Monthly Archive: December
For over a year, the Learning Department has been hard at work on the development of a new approach to museum virtual visits: building an online experience using an adventure map in Minecraft to teach elementary students about Responsible Mining. We’re excited to announce that we have reached the pilot testing phase!
A notorious murder case is one of the subjects of the ROM’s collection of mid-nineteenth century Kalighat paintings, an urban folk art style that developed around a popular Kali temple in Kolkata, India. Written by Piali Roy.
Why should ROM curators care about a proposal to create an organization that would make rules for how species of living things are named?
In the quiet countryside of the county of Wellington, echoes from a clash between the local community and mega-corporation Nestlé still linger in the air. Starting in 2015, the debate over Nestlé’s water extraction in Aberfoyle and Elora sparked outcry from community members and organizations that got the attention of the province (and indeed the international community). It is time to take a look at what has happened since, and what both Nestlé and anti-water bottling organizations have to say about it, for the battle is far from over.
Guest blog written by Environmental Visual Communication student Viridiana Jimenez
The death of seventeen right whales in 2017 represents a loss of over 3% of the population. The significance of this loss has sent the scientific community into a panic. Their deaths were primarily caused by ship collisions or entanglements with fishing gear. As frequent visitors to the Gulf of St. Lawrence, we must now work together to save this species from extinction.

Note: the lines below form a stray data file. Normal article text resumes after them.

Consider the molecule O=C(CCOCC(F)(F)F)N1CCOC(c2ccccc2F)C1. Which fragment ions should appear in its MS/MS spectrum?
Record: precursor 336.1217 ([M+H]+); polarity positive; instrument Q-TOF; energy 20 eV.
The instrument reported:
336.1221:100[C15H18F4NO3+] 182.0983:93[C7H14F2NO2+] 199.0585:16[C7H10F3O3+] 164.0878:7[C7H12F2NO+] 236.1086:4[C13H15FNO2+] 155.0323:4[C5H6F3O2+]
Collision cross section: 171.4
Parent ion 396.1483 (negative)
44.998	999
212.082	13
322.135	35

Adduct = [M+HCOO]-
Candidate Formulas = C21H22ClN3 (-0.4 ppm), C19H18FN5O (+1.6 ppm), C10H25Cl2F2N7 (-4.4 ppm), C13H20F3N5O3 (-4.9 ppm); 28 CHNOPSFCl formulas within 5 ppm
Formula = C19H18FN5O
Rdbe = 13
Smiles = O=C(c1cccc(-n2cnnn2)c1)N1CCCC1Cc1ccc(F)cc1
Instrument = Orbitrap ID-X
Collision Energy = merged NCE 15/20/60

In celebration of the prestigious Wildlife Photographer of the Year exhibition, the Ontario-wide ROM Wildlife Photographer of the Year contest returned for its third year – with incredible prizes for both adult and youth categories!
Guest blog written by Environmental Visual Communication student Ursula McClintock
In some Indigenous communities around the world, whaling is as much a part of their tradition as my family’s turkey dinner at Thanksgiving and Christmas. Whale hunting has played an integral role in feeding Inuit communities for millennia. Bowhead whales, among many other species of whales, were hunted to near extinction at the turn of the 20th century. Yet more often than not, Indigenous communities are cast in the same light as the commercial groups that are responsible for the near collapse of populations of these iconic marine animals.
Ridge tile with a dog
Moulded earthenware, glaze
Ming-Qing Dynasty (17th-19th century)
The George Crofts Collection
By Kara Ma